To give the impetus for the new council's creation, says Baxter, a federal government office, possibly the Department of Energy, could call a meeting in Washington, D.C. of the previously mentioned groups. Industry companies represented at the powwow should be deemed "credible," he added, demurring from naming names. Additionally, energy-oriented academic institutions such as his organization, Sarkey's Energy Center at the University of Oklahoma, The University of Texas' Bureau of Economic Geology, and others, would attend. Media represented could include national, state, and local electronic and print news organizations.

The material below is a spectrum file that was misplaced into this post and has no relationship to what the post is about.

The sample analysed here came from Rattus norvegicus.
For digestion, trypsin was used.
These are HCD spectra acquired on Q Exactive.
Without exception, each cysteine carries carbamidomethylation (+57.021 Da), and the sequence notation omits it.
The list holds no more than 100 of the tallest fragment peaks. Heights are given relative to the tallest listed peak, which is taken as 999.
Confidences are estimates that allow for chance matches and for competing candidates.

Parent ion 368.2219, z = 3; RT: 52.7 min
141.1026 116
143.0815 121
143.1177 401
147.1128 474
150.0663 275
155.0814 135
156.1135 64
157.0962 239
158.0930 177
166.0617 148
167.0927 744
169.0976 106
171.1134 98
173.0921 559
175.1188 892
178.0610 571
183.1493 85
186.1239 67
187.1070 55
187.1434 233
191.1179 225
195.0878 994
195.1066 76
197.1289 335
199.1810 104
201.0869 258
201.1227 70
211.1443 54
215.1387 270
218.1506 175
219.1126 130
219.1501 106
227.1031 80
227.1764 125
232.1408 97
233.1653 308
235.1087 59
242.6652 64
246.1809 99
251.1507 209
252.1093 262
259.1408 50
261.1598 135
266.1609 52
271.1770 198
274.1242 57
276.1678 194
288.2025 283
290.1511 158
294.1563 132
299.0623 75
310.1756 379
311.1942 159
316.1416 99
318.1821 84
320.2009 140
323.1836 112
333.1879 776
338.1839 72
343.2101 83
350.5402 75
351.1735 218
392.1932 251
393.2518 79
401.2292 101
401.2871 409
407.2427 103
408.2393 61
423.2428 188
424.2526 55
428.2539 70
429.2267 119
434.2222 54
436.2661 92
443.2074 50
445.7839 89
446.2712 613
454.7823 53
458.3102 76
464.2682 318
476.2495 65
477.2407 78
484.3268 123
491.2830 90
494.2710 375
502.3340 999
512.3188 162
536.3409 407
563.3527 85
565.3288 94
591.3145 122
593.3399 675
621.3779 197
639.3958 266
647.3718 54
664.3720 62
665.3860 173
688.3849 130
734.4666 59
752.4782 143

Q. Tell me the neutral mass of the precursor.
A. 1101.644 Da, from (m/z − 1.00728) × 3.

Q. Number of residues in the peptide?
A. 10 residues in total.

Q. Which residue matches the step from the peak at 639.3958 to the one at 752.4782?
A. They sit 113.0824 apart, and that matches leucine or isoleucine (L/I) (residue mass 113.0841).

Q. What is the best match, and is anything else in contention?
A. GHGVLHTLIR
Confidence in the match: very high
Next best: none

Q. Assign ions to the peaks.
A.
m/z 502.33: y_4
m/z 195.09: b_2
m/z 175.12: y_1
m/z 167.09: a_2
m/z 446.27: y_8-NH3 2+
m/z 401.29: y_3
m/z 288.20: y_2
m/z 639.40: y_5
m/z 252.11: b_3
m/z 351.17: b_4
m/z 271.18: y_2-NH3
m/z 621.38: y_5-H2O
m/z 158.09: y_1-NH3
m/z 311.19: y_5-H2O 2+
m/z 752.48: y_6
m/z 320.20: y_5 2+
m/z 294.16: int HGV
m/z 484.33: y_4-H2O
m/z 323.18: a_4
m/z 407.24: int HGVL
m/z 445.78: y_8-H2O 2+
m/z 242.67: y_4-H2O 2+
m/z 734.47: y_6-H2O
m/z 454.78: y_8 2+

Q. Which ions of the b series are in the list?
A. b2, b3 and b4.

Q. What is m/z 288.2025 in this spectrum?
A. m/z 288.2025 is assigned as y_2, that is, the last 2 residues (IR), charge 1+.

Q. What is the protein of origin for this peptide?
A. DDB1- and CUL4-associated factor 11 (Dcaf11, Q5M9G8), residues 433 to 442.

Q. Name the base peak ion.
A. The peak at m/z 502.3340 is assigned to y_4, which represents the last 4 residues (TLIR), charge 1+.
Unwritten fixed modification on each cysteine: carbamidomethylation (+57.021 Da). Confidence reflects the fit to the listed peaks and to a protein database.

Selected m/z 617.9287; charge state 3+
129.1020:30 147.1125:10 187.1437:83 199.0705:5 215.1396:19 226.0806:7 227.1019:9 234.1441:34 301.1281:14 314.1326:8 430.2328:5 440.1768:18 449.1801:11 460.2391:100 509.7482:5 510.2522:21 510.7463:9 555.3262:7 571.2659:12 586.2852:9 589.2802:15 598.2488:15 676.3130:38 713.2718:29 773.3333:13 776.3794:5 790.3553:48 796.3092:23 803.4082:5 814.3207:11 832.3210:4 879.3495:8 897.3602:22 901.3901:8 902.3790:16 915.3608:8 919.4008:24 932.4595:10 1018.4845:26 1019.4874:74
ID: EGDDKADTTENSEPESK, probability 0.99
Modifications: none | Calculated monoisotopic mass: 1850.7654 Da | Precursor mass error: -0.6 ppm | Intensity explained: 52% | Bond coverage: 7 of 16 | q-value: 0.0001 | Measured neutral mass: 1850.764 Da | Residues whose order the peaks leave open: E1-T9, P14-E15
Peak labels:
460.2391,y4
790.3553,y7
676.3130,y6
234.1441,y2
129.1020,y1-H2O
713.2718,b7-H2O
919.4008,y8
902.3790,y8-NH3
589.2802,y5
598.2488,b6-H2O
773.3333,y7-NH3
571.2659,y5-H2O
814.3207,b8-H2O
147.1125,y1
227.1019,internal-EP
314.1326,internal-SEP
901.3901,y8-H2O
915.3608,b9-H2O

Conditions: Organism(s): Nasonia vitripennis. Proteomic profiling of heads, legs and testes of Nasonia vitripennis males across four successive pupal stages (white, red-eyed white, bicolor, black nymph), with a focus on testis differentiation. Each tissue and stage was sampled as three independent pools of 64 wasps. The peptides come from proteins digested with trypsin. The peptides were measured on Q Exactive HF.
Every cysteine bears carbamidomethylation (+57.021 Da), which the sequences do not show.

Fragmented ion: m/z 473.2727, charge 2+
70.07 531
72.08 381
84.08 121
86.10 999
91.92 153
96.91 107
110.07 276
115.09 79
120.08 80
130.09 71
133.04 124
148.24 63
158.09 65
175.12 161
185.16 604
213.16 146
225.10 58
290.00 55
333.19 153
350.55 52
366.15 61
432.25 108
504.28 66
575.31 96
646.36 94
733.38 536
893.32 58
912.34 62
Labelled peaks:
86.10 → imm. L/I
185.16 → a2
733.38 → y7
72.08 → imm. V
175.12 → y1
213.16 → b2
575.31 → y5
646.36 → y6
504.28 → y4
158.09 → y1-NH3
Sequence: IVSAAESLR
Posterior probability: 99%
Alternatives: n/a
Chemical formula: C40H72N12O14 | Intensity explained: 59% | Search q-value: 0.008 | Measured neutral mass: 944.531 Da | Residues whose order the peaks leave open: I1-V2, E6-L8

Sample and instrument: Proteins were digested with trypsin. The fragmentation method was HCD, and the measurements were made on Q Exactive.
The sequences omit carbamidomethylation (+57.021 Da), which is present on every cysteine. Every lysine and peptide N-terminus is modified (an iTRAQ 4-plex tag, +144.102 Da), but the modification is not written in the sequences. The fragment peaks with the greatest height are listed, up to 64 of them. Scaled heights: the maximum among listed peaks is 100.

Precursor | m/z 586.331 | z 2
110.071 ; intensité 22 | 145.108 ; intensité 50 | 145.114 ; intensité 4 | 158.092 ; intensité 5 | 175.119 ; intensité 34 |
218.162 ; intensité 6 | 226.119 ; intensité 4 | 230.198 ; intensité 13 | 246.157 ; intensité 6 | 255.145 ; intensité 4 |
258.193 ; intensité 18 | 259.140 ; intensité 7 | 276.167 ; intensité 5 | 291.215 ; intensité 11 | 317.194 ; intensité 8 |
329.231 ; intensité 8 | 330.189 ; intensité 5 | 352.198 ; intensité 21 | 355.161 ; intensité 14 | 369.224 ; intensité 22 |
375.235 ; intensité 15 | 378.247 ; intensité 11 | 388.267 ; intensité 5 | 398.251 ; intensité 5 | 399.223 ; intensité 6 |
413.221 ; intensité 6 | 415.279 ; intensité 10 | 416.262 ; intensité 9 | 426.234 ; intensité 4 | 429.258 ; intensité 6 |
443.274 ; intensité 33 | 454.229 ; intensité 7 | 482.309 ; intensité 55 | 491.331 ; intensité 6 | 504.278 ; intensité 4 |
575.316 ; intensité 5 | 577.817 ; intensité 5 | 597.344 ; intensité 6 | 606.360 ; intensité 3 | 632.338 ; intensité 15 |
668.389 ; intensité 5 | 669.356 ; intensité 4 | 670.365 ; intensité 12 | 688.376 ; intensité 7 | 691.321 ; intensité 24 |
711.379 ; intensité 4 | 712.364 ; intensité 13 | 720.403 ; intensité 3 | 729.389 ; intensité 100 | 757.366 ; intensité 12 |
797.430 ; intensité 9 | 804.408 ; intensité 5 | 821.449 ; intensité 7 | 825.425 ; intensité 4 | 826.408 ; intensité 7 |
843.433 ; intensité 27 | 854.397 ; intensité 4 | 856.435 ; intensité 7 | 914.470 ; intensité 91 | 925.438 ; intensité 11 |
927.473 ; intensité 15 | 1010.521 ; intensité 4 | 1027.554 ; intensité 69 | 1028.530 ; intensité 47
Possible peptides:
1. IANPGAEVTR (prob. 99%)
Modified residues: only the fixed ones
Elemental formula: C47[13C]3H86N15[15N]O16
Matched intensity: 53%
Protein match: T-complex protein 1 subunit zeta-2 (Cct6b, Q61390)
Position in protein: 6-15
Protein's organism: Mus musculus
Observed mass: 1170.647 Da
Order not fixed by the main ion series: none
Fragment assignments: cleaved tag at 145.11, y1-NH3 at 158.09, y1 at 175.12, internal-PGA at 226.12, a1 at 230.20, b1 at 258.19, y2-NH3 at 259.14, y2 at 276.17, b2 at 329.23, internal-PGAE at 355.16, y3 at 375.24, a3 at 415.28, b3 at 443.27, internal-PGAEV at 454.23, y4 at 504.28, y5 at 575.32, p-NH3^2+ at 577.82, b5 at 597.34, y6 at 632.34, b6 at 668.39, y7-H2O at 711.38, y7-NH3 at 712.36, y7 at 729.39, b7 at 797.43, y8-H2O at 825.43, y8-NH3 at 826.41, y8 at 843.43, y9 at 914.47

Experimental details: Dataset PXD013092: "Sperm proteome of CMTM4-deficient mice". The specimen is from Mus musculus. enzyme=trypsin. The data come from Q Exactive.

Also prominent among attendees would be representatives of the Oklahoma Energy Resources Board (OERB), which Baxter called a model for the proposed national organization. The OERB, founded in 1994 and funded voluntarily by Oklahoma producers and royalty owners, has been an undeniable success in improving the industry's image in the Sooner State. It has restored thousands of abandoned or orphaned oil and gas sites in Oklahoma, and in so doing has created a highly successful statewide advertising and public relations campaign. That campaign has heightened the public's awareness of the petroleum industry's importance to the state's economy by more than 90 percent, says OERB literature. It also has connected directly with schools statewide to reach more than 350,000 students so far through factual, hands-on programs and material provided free of charge. The OERB cooperates closely with the state government and is funded entirely by a fractional "check-off" assessment on sales of crude oil within the state. Their annual budget now stands at around $9 million.